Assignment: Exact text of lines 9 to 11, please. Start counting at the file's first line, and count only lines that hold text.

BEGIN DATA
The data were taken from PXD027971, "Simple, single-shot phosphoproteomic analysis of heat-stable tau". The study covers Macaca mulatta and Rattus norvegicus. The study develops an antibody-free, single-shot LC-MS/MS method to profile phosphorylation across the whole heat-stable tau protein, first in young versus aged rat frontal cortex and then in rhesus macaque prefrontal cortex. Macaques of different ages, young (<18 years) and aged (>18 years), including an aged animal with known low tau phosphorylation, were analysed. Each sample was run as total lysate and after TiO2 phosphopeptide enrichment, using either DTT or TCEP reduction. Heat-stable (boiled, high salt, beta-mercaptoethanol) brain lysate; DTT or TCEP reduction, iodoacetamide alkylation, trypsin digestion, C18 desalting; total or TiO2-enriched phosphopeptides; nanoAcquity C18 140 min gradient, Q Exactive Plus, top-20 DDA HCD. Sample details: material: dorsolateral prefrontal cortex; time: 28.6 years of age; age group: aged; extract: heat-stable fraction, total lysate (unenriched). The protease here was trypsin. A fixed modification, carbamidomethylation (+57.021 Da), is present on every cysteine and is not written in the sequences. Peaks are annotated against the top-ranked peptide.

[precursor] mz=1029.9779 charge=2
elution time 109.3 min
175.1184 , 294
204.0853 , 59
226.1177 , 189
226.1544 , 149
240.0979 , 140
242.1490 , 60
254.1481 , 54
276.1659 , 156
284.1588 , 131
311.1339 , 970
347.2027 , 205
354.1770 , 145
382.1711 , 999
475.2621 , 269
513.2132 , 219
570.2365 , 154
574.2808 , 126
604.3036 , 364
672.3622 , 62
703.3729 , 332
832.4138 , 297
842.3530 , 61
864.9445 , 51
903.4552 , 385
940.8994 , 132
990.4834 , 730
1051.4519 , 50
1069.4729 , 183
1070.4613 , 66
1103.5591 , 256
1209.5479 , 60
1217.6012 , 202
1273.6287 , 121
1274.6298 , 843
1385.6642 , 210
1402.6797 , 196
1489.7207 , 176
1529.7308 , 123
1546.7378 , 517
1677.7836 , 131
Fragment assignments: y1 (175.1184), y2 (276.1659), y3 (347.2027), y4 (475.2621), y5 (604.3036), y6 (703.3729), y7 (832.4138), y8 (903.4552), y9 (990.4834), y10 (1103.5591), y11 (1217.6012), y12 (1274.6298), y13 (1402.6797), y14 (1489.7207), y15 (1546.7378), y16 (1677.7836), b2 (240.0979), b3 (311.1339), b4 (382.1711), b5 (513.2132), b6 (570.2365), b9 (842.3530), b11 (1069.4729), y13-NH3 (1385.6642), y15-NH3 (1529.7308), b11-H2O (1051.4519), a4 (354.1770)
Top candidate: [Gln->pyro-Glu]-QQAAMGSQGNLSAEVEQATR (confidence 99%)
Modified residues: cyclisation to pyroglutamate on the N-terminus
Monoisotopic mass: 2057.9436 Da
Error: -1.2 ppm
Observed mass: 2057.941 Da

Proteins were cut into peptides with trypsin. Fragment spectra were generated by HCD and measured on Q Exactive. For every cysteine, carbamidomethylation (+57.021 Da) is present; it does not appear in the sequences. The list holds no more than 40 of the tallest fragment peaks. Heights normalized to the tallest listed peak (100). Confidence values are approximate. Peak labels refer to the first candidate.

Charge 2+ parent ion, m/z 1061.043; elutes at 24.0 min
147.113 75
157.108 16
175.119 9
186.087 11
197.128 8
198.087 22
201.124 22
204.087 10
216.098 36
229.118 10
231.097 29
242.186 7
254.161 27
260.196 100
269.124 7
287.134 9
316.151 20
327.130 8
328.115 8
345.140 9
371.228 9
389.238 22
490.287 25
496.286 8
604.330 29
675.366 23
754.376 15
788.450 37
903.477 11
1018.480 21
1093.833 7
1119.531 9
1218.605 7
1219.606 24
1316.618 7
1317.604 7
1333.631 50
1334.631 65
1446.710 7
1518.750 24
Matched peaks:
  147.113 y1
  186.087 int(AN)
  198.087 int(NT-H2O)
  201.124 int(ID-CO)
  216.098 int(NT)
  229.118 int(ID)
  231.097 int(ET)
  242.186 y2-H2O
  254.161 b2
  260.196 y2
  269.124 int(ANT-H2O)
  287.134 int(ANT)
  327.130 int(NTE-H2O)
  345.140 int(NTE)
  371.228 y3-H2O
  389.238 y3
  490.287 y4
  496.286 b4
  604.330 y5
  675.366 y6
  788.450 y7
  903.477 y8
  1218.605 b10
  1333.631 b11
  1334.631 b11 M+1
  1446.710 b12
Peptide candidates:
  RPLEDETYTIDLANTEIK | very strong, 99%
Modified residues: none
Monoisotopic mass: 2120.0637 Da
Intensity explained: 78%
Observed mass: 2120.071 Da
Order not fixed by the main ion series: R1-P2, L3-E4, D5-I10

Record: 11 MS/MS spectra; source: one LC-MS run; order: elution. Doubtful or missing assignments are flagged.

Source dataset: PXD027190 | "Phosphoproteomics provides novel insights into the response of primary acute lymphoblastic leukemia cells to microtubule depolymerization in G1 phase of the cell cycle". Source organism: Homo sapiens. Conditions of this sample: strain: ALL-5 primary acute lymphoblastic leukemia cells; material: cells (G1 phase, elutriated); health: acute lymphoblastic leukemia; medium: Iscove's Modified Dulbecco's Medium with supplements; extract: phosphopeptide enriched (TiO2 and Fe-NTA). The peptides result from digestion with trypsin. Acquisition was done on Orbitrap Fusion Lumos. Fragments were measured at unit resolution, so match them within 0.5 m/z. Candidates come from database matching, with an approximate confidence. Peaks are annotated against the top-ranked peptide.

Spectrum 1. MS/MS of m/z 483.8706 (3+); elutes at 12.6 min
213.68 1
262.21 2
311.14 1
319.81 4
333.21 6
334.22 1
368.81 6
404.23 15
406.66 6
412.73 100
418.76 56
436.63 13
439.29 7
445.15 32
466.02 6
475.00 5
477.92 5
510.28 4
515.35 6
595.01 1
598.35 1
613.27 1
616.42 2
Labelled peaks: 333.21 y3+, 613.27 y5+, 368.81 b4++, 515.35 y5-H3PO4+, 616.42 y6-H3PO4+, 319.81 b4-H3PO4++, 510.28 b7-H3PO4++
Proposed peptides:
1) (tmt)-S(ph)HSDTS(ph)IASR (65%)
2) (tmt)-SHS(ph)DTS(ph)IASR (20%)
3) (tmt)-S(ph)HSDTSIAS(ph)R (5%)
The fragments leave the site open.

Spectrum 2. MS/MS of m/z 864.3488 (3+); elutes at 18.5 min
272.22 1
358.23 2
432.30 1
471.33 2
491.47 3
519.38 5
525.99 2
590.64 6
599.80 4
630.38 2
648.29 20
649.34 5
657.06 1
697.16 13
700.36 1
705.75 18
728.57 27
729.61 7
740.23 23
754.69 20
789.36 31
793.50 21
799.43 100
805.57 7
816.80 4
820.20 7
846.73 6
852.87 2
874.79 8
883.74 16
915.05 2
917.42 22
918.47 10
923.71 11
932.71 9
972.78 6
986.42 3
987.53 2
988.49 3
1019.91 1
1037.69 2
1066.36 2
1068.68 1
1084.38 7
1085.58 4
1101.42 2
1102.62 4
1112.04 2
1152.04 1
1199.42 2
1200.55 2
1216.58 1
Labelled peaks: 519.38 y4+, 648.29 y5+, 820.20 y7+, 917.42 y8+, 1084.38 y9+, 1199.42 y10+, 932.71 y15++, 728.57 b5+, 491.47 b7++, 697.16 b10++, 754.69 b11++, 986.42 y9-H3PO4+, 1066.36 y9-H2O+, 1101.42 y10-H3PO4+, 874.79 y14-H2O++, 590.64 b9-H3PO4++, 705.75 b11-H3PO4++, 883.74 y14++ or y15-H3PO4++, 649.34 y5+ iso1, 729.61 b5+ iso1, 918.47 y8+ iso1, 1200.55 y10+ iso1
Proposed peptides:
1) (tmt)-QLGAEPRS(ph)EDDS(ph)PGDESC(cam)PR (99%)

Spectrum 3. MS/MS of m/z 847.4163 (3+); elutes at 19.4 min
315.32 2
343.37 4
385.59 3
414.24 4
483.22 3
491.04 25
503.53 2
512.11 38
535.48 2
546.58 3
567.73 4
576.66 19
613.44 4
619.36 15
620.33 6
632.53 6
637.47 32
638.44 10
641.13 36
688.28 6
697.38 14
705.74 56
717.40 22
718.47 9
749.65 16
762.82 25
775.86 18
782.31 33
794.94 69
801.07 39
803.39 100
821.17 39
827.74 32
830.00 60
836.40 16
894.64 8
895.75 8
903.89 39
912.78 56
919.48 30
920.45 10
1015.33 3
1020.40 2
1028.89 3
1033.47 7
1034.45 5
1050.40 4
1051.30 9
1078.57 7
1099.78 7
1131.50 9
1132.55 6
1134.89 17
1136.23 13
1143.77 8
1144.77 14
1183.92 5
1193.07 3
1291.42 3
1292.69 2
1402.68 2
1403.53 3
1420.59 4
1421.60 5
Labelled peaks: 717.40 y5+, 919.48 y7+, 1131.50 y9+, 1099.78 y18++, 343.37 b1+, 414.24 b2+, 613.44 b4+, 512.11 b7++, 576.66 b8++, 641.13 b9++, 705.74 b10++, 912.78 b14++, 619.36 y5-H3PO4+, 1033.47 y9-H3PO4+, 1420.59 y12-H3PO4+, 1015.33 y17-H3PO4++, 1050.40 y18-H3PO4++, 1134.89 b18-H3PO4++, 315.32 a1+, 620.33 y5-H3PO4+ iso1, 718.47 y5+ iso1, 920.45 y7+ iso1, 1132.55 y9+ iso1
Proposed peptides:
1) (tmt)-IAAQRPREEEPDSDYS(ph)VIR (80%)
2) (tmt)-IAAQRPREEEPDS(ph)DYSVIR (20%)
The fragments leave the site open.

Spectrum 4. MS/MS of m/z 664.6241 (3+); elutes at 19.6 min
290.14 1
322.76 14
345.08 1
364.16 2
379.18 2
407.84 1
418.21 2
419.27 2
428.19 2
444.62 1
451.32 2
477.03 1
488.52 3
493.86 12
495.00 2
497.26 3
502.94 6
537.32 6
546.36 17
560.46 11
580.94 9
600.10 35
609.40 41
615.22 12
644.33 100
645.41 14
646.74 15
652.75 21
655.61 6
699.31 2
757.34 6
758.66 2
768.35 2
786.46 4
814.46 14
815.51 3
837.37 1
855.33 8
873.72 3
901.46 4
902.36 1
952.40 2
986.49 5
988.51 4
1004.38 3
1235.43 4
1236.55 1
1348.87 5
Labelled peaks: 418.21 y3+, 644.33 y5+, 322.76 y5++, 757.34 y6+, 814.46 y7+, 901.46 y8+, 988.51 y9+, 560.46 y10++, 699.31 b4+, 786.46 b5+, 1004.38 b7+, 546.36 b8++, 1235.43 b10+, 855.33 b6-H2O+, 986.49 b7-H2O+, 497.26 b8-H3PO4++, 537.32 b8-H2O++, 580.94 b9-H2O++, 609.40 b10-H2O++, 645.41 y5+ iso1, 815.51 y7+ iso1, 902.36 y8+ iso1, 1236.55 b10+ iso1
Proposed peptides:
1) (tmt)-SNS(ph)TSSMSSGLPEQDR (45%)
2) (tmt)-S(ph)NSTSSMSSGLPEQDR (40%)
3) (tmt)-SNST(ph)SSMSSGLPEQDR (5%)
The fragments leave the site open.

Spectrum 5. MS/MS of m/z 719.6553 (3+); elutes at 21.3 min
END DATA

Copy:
242.1490 , 60
254.1481 , 54
276.1659 , 156